DALLAS — Louisiana avoided paying swap termination fees totaling more than $66 million on second-lien gas and fuels tax bonds with replacement hedge agreements approved Friday by a special subcommittee of the State Bond Commission.

The novated agreements cover two series totaling $181.9 million of taxable Build America Bonds issued in 2009.

Quick action on the novations was necessary because $121.3 million of the bonds, with Merrill Lynch & Co. as counterparty, carried a mandatory swap termination date of May 1. Another series of $60.6 million, with Citibank as the counterparty, had a July 1 termination date.

Each of the series included two swap agreements. The state faced penalties of $9 million and $35 million for the $121.3 million of BABs and $4.7 million and $17.5 million for the smaller issue.

The 2009 bonds carried a variable rate of the London Interbank Offered Rate plus 250 basis points and a swap rate of 70% of the one-month Libor average.

The subcommittee accepted a bid from Jefferies & Co. and Bank of New York for a 10-year term on the $121.3 million Series 2009A-3. The winning bid on the $60.3 million Series 2009A-4 came from Wells Fargo, which offered to extend the existing agreement through the nominal maturity date of 2043. Both agreements meet the standard set by the Bond Commission on March 15 of no more than a 1% increase in the interest paid.

The state sent requests for proposals to 12 firms to amend the swap agreements and received five responses.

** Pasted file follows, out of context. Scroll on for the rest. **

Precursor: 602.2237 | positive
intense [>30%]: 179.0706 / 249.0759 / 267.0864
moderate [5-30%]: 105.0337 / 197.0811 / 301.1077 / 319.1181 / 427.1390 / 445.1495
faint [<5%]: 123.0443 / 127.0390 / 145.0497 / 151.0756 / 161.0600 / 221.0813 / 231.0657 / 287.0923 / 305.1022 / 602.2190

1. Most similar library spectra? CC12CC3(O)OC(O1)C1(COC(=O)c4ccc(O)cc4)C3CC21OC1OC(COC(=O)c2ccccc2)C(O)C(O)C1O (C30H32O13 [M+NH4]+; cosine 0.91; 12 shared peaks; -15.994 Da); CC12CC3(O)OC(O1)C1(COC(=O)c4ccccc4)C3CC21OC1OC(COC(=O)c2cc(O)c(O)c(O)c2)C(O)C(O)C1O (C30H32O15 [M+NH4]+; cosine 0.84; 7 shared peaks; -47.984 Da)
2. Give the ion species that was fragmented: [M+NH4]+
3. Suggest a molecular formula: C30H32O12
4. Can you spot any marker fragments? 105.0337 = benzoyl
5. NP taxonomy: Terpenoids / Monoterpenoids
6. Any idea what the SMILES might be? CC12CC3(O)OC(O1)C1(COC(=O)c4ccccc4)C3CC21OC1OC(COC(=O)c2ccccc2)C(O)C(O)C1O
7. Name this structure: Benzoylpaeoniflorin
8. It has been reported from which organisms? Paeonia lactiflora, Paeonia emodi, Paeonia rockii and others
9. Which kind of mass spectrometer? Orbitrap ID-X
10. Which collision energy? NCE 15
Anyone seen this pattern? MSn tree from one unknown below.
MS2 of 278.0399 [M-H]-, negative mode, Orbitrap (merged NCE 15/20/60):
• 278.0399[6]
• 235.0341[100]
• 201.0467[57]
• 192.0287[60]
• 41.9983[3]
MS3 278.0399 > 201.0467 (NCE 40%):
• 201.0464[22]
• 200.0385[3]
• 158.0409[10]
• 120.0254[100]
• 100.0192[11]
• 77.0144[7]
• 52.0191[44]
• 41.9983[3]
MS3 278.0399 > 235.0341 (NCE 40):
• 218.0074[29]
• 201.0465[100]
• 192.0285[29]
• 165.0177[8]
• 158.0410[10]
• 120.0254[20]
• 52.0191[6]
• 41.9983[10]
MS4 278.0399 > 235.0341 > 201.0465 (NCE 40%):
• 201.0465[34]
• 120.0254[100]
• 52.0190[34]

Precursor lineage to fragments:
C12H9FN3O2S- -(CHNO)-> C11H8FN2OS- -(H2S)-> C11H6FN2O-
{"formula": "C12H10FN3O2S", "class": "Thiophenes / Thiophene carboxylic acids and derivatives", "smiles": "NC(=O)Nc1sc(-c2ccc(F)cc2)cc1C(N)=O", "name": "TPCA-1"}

Bond counsel Meredith Hathorn of Foley & Judell LLP said the final agreements are being worked out and should be completed within two weeks.

The 2009 bonds refinanced a portion of the variable-rate debt issued in 2006 for the $5.2 billion Transportation Infrastructure Model for Economic Development program. The statewide TIMED highway construction effort was authorized by a constitutional amendment approved by voters in 1989.

The original forward floating-to-fixed interest rate swap agreement allowed the state to lock in a rate of 3.602% for the gasoline and fuels tax revenue bonds.

However, the state became vulnerable to the termination penalties when interest rates fell rather than rose.

The TIMED bonds are supported with 4 cents of a 20-cent-per-gallon increase in the gasoline tax approved by voters in 1989. Revenue from the remaining 16 cents goes into the trust fund to pay for other highway construction and maintenance efforts.

The total state gasoline tax is 38.4 cents per gallon.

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